HDTVs, projectors, and surround sound systems.
Christian recently bought a Lightning to HDMI cable to connect his phone to his Roku, but it doesn't work with Hulu. It only plays the sound, not the picture. Leo says it sounds like it isn't HDCP compliant. Copy Protection is probably what he's running up against. Hulu's site says it doesn't support it. There may be a workaround, though. He should try scrubbing through the timeline. According to the chatroom, 9/10 times it will bring the video back. Another solution is to log out and log back in. But if he has a Roku device, why not just use the Roku app?
Scott says that high dynamic range on a projector TV is years behind HDR on flat panel TVs, so some projector users have chosen to wait to upgrade to 4K until the technology catches up. And that makes total sense. Scott also was disappointed with the visual look of Solo: A Star Wars Story. He was expecting great high dynamic range, but instead, it was rather washed out, and it turns out it was an artistic choice by Ron Howard, the director. Leo said it sounded great in Atmos though. Scott agrees, but it was rather harsh.
Steve is frustrated with his Vizio 4K smart TV, which has a Netflix app, but it only supports 1080p and not 4K. Leo says that's because the TV is using an older version of the Netflix app. Leo recommends getting a Roku or Apple TV and then use the 4K version of the app, and it will stream in 4K. This is why Leo prefers so-called "dumb" TVs which don't have smart apps. He uses a Roku, which gets updated far more often and supports 4K apps.
John is trying to stream movies using the FilmStruck app and they all end up 16:9. What can he do? Leo says that the Sony TV that John has uses a variety of aspect ratios. One setting is dot for dot or 1-to-1. That will give him the image it was meant to have. But the TV app is overriding that setting. It sounds like it's a shortcoming of John's smart TV. This is why Leo isn't a fan of smart TVs. Leo recommends using a Roku or cast it from his phone so that it won't override the TV aspect ratio settings.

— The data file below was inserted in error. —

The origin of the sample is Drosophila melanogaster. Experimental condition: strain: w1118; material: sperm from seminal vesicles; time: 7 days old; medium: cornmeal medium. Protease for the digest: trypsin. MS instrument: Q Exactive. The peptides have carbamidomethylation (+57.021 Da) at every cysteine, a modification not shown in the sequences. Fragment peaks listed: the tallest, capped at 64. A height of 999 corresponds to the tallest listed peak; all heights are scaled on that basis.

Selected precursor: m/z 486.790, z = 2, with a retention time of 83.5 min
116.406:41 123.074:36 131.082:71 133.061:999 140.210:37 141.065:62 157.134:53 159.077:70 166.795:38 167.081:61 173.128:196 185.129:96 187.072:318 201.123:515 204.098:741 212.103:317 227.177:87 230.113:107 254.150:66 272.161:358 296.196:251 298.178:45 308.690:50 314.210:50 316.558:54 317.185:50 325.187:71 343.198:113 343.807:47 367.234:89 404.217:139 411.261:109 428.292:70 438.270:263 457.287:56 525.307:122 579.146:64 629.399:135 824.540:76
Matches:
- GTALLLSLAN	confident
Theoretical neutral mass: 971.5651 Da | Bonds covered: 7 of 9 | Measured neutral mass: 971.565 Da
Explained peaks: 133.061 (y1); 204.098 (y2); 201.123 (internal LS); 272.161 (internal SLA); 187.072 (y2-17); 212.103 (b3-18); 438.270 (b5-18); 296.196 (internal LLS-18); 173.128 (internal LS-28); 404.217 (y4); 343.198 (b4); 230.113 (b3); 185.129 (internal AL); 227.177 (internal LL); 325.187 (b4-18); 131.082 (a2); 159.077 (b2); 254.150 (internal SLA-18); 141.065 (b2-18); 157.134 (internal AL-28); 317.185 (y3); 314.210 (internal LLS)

Should he use LastPass on his phone? Does he need the app? Leo says that the app is just a convenience, but it's not really necessary. Android will autofill apps with LastPass, iOS not so much.
Manny also wants to know if Sonos will adopt Dolby Atmos at Home as a standard. Leo says they haven't. Atmos has that upward firing speaker design for the home, but so far, Sonos hasn't adopted it.
(Disclaimer: LastPass is a sponsor)
Scott has a 500GB TiVo Bolt and wants to set it up to just save the recent week's worth of recordings, not every single recording forever. Leo says it's in the settings. He can set it to just keep a week's worth and delete the rest, as well as to delete when it starts to run out of space. Can he upgrade the hard drive? Leo says yes. He will also probably have to "bless" the hard drive so that TiVo will read it. Leo recommends contacting Weaknees.com.
Rick wants to know how he can bring his Amazon Fire Stick with him when he travels and plug it into the TV where he stays. Leo says that older TVs will require an HDMI to Composite converter, but newer TVs have HDMI ports. So he could just plug them in. Many hotel Wi-Fi hotspots require captive portal registration to use it, and the signal really isn't that good. Also some older TVs may not be HDCP compliant.
Scott saw the re-release of 2001: Space Odyssey on 70mm yesterday to celebrate the 50th anniversary. Scott says that the release was shepherded by director Christopher Nolan. Back in 1999, MGM took the original camera negative and made an "interpolative," which Christopher Nolan then took and made new prints from. It wasn't restored, but it's a high quality, high resolution 70mm quality.
Matt's 4K Apple TV runs for an hour and then shuts down. Leo says that it's possible that the TV is overheating and it shuts down as a protective measure. So Matt should make sure there's plenty of airflow. He can also use canned air to blow out any dust accumulation. There could also be a memory leak that's causing it to crash. Leo really recommends making a Genius Bar appointment at the Apple store to tell them it's overheating after an hour. Since it's still under warranty, they could just give him another one.
Ryan uses Amazon's Echo Dots and he tries to connect them to his home theater system, but when he tells them to play multi room, the music plays from the Dots only. Leo says the problem could be Bluetooth latency from wirelessly playing from one Dot to another, causing an echo chamber. Leo says using a hardwire option would probably make it work. It could be an intentional design decision that triggers via Bluetooth limitations.